South African President Cyril Ramaphosa
21 Mar 2019 13:40

South African ‘Internet Censorship Bill’ Set to Become Law

It aims to protect children from harmful content and regulate online game and film distribution.

Rebecca Duff
By Rebecca DuffStaff Writer

The South African National Assembly has officially passed the Films and Publications Amendment Bill.It is currently awaiting assent from President Cyril Ramaphosa.

The primary aim of the bill is to bring in a number of changes, including stricter rules to protect minors from ‘disturbing’ online content. It also includes plans to regulate the online distribution of content such as games and films.

Another notable point in the bill regards revenge porn. It states that any person who knowingly shares private sexual photographs or films without consent and with the intention of causing the individual harm is guilty of an offence and liable upon conviction.

If it’s possible to identify the individual in the photographs or films the punishment includes a possible fine of R300,000 ($21,000) and/or up to four years imprisonment. If the individual cannot be identified, it’s a fine of up to R150,000 ($10,500) and/or imprisonment not exceeding two years.

The bill will also make spreading hate speech a criminal offence, also punishable by a fine of up to R150,000 and up to two years in prison. This applies to any individual who knowingly distributes, in any medium, content which amounts to war propaganda, incites imminent violence, or advocates hate speech.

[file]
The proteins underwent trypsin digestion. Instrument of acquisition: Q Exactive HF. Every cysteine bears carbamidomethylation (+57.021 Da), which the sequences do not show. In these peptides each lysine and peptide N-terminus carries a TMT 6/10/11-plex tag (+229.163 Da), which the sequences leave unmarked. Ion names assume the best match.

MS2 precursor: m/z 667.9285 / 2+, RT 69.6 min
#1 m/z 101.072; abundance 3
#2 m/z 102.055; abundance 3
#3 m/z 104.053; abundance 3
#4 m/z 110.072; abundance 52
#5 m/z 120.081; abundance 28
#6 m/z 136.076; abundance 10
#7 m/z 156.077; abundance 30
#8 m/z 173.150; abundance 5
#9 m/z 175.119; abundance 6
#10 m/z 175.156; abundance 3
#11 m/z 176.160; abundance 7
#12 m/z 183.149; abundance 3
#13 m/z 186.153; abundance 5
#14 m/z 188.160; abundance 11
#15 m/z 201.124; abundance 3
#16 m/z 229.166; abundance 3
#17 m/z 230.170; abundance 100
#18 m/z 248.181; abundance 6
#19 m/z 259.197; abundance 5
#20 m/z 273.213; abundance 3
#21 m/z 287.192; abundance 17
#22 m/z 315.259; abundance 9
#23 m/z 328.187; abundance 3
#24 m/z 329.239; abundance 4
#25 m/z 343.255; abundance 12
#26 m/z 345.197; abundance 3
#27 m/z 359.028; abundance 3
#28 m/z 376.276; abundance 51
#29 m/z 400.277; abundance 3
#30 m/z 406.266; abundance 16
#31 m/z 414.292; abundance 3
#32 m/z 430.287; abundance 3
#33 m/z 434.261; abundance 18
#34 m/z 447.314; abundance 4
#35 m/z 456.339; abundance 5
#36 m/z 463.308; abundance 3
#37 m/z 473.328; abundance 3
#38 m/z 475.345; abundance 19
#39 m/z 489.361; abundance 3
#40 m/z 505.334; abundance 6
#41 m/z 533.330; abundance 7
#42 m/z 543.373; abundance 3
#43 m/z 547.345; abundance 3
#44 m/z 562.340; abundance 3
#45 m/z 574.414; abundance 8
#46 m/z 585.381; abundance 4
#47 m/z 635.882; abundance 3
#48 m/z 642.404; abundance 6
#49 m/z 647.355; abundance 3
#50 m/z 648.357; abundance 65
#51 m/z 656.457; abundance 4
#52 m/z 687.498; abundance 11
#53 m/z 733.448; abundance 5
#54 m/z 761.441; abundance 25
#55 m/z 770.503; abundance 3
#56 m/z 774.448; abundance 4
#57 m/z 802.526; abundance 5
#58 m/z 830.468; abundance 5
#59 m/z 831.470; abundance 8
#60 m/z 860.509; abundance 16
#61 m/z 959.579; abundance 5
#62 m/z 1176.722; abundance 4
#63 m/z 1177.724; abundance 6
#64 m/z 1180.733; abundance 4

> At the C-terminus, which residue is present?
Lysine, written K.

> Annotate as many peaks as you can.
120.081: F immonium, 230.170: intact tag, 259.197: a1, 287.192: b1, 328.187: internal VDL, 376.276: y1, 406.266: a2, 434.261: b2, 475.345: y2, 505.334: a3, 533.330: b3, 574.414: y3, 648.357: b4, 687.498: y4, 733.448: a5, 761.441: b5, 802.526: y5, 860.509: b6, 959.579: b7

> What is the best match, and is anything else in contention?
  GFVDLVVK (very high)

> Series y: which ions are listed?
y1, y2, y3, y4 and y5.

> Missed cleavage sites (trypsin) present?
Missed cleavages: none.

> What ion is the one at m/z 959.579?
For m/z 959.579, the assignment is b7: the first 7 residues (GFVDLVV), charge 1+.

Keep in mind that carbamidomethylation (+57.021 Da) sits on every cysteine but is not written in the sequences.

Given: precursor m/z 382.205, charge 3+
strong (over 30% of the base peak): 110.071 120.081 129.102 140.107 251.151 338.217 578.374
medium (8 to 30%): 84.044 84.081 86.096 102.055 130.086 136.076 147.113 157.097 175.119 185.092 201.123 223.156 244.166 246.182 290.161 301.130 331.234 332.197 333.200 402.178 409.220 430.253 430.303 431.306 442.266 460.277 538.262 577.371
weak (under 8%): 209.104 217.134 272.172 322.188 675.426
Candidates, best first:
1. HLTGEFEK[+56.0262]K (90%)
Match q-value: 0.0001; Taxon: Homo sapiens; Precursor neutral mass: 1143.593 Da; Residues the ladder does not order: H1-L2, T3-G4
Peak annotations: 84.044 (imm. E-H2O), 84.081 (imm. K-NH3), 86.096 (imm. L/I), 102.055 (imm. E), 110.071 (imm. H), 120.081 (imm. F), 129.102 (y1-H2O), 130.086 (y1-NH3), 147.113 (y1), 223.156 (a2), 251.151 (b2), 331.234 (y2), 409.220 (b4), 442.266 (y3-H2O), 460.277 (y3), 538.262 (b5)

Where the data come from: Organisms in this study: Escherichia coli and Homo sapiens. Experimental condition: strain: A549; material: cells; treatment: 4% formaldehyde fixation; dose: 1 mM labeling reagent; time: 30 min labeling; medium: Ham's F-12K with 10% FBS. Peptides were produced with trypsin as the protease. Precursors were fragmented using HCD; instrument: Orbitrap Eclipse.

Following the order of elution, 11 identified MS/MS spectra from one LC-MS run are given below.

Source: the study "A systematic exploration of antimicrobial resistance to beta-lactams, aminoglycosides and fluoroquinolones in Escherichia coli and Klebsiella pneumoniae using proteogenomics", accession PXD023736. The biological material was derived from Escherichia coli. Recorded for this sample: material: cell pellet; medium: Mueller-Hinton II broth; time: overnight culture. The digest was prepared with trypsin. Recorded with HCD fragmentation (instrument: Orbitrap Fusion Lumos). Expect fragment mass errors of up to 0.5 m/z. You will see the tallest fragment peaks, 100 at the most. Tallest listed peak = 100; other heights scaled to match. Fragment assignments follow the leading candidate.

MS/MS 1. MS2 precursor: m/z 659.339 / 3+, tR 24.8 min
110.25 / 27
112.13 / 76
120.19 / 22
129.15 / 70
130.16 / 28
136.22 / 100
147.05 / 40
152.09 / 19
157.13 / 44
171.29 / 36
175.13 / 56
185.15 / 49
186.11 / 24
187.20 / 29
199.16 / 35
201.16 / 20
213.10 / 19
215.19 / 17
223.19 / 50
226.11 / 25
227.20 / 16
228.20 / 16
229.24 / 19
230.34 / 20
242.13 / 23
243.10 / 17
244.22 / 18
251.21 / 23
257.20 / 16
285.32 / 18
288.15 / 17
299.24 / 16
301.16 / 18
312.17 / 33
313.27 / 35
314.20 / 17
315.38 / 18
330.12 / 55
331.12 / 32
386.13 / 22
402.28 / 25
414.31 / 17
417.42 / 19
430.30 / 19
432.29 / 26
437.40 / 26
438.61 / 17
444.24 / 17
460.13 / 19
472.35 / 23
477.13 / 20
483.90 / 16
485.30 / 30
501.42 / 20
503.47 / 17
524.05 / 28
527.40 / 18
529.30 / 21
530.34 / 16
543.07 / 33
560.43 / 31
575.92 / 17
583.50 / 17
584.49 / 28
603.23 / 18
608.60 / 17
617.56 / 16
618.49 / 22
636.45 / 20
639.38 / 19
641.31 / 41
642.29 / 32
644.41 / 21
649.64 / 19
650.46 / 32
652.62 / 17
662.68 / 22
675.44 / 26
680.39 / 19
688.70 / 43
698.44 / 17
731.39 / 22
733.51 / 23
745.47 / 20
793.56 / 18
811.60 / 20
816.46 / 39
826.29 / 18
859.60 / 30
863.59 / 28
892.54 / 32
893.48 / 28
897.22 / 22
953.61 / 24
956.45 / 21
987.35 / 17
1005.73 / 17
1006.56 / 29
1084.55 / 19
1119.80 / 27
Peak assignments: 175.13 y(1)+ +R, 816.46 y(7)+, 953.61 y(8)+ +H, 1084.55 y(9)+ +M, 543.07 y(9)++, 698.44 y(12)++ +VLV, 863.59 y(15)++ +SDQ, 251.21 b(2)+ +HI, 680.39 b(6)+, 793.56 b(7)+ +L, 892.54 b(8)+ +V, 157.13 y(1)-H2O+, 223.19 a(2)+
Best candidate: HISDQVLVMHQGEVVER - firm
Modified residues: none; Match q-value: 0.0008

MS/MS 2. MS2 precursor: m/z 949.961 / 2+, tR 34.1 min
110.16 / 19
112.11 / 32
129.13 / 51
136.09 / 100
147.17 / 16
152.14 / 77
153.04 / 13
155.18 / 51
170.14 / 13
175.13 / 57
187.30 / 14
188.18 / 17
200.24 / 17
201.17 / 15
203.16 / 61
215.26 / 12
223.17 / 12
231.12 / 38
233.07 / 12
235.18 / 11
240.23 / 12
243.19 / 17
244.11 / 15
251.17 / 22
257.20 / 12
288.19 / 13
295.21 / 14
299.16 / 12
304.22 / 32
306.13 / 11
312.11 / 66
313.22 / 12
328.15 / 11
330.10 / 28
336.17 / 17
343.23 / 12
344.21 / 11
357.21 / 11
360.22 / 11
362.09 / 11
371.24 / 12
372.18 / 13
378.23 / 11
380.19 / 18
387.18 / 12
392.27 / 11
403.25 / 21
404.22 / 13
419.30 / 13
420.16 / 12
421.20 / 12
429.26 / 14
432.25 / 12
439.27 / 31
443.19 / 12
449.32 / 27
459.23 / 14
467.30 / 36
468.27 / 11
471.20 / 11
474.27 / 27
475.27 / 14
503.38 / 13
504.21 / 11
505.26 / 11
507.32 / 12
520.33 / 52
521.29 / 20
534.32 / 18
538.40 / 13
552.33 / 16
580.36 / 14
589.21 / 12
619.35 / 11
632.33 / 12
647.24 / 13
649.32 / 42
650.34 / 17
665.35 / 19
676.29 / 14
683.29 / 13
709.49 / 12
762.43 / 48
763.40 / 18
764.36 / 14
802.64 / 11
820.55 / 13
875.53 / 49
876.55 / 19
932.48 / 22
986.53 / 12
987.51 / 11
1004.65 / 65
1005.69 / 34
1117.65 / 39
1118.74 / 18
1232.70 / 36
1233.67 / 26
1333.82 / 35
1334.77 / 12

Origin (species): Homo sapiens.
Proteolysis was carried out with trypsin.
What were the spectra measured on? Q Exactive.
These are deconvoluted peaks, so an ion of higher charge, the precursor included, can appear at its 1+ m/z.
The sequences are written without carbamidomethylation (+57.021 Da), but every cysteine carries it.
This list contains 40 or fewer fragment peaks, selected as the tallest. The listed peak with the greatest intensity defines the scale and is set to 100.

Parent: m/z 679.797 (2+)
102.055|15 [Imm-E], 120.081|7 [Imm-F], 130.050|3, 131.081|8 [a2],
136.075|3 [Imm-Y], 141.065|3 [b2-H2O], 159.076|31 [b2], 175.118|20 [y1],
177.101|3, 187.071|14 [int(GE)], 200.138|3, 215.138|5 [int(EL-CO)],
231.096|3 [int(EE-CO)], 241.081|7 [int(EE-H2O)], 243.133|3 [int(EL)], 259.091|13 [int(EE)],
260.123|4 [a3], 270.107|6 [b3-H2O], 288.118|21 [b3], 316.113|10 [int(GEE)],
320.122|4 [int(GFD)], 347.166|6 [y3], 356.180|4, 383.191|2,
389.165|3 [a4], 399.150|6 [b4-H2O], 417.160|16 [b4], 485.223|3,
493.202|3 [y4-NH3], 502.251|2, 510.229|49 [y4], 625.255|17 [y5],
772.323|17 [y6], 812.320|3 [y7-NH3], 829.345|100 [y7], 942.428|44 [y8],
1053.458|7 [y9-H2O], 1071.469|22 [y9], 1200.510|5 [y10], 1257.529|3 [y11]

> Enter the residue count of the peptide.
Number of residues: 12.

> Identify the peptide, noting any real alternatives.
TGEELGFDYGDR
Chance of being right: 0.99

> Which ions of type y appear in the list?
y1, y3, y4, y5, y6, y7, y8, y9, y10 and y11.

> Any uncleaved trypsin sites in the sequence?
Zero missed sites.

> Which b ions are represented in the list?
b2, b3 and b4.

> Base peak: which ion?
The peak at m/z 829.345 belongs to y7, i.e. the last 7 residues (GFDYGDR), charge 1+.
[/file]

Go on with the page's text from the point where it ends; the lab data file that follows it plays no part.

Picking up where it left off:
South African internet users are slightly more concerned about the third major element of the bill, which sets out certain requirements for ISPs. If an ISP becomes aware that its services are being used to host or distribute illegal pornography, war propaganda, incitement of violence or advocating hatred based on an ‘identifiable group characteristic’ it is required to immediately remove the content, or be subject to a fine.

People are worried that this will develop into a way of indiscriminately censoring online content, hence the bill being nicknamed the ‘internet censorship bill’.

Dominic Cull, an employee at specialized legal advice firm Ellipsis, states that although there is definite value in what the bill is trying to achieve, the problem lies with how badly it’s written. He called the document “embarrassing” and believes that lawmakers don’t fully understand the environment in which they’re legislating.

He added that the language used in the introduction bill leaves definite potential for abuse in terms of free speech infringement. One of his main objections is that “if I upload something which someone else finds objectionable…they will be able to complain to the FPB [Film and Publication Board]”.

While there are indeed a number of positive amendments that need to be introduced as soon as possible, specifically surrounding illegal pornography and making ‘revenge porn’ a punishable offense, there are still many who believe the bill is simply going to be used as a tool to introduce harsher internet censorship measures.